However, notice that all of these studies are "snapshots in time" comparing women who might have ended up on these different medication treatments for specific reasons -- reasons that might influence the rate of menstrual cycle abnormalities! This is the problem with these so-called "cross-sectional" studies. The preferred study design is "longitudinal": following a group of women, all presumably at the same risk of menstrual problems to start with, as they go onto and stay on Depakote. That's why the above 12/2005 study by Rasgon and colleagues, though small, is so important: it's a start at such a way of looking at this issue. Another study gets pretty close: The Finnish group did follow women as they went off Depakote and onto lamotrigine, with improvement, as noted above.Isojarvi(c)
(This issue of PCOS, especially it's relationship to Depakote, is still pretty controversial. For an even fuller picture, here is a review of the topic from another source. You'll see most of the articles above are referenced. The emphasis comes out a little differently, less clearly convinced we have a problem. The article appears on a website which has been strongly supported by the makers of Depakote. I'll let you be the judge of the difference in emphasis.)
Do I have it? Lab tests for PCOS
An "official" definition for metabolic syndrome is easier to specify, as you'll see in that essay. By contrast, there are multiple different definitions for PCOS. There is no current standard set of tests to order. I like a simple approach. If it seems plausible that you have PCOS or metabolic syndrome on the basis of your symptoms; and if those symptoms are severe enough to warrant taking a treatment with some risks; then the question of what you should do next has more to do with the risks of the treatment than "diagnosis" as such. In this case, metformin has some but not extensive risks. Take the link above (metformin) to read about them.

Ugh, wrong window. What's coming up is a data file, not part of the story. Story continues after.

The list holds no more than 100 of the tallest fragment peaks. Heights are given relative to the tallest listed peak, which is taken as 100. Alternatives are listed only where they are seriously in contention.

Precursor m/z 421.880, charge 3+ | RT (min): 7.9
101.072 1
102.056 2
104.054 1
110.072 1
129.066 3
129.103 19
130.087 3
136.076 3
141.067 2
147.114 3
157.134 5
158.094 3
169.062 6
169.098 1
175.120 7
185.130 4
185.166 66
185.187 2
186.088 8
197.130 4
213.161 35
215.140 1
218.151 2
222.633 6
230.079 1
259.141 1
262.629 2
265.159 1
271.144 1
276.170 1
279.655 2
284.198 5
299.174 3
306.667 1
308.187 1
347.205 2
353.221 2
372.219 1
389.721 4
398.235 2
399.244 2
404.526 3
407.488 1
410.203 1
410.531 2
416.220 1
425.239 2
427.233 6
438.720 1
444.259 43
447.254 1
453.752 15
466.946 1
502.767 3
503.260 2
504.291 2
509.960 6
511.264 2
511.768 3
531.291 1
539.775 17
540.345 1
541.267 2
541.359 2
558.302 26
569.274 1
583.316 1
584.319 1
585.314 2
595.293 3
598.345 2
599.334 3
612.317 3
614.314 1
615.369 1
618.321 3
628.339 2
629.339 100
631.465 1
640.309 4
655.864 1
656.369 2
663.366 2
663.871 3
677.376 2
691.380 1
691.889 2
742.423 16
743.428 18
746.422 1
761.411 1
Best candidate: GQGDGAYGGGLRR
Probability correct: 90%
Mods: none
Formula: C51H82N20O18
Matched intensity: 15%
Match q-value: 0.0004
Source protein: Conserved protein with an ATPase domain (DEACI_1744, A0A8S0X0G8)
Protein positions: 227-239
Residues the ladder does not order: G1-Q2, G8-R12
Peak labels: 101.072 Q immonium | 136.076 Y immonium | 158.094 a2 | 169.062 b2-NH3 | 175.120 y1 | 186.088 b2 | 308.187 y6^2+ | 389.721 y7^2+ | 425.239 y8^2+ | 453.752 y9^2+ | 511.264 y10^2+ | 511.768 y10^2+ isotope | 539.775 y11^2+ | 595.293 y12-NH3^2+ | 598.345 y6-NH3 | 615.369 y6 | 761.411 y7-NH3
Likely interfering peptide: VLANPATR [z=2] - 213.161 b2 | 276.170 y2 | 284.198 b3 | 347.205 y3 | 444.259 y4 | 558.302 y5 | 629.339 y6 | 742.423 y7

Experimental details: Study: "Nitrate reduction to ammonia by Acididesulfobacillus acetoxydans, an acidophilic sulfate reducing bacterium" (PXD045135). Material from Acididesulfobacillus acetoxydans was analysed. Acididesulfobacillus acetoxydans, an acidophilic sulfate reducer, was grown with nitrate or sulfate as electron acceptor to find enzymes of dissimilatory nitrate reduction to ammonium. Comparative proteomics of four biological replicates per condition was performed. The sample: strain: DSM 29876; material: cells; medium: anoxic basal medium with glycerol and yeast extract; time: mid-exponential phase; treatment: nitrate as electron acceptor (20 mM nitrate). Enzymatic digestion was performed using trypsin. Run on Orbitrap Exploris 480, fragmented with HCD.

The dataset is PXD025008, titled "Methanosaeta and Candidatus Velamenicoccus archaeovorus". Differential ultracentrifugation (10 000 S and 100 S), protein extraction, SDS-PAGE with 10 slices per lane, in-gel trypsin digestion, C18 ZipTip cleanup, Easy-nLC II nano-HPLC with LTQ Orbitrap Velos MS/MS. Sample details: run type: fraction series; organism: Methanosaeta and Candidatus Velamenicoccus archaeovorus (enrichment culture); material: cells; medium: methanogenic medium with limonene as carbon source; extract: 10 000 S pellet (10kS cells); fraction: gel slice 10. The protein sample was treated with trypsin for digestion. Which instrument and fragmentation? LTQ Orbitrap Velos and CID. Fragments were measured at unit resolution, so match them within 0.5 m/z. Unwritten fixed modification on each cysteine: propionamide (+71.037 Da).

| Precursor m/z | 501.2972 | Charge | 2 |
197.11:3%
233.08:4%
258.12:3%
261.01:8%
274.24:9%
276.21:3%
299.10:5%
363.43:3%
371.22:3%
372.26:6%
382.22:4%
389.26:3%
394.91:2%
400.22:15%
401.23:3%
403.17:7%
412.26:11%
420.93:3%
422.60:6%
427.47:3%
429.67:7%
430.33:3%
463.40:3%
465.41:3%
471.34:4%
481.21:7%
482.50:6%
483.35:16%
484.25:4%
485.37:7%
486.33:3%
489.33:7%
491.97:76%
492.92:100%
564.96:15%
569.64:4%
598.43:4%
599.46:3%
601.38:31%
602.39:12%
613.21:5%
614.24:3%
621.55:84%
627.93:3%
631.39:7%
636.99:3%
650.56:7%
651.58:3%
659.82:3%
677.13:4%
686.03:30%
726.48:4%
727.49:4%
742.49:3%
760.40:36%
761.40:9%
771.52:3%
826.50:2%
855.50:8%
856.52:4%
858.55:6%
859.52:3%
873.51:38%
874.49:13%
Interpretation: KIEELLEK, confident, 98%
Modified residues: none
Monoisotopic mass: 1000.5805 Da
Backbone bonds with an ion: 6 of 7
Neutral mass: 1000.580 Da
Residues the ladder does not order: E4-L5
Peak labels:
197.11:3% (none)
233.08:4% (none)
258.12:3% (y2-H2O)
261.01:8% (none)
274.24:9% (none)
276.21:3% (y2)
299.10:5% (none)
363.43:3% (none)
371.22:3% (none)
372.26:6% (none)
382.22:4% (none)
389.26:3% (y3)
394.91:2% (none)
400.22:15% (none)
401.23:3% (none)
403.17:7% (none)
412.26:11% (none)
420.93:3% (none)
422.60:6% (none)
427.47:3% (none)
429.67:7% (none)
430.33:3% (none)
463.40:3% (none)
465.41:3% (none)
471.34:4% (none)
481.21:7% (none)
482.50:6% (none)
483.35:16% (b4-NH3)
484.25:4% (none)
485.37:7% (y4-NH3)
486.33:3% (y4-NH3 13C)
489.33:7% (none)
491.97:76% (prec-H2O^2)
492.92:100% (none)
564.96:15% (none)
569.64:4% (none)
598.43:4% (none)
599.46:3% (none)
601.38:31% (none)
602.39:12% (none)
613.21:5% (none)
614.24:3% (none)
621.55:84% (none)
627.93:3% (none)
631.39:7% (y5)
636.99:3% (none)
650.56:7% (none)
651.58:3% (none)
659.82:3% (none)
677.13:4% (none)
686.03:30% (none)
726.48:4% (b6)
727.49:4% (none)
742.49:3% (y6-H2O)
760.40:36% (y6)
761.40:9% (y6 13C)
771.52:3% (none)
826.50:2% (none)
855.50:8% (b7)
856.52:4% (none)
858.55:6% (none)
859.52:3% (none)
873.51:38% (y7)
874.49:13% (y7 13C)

However, if you want an offical list of labs that have been suggested, here's one: TSH; prolactin; total testosterone; androstenedione; LH; and FSH for LH/FSH ratio]. Other endocrine specialists might include other tests. Doing an ultrasound exam of your ovaries, looking for cysts, will not really clinch things one way or another: some women with PCOS do not have ovarian cysts (despite the title of the syndrome); and some women with no PCOS symptoms have cystic ovaries! In my view, metabolic syndrome is the more important of the two conditions (PCOS versus metabolic -- there's that link on the difference again), and that definition is a little easier.
Oh, before you go, take a look at your hands. Is your second finger (counting your thumb as #1) shorter than your fourth finger? A recent article wonders whether women for whom the answer is "yes" might have a greater risk of getting this PCOS thing.Cattrell Well, the difference was very subtle, you probably wouldn't be able to conclude anything from looking at your own hand; but it's an interesting idea and I stuck it down here so I can find it when looking at my own patients' hands!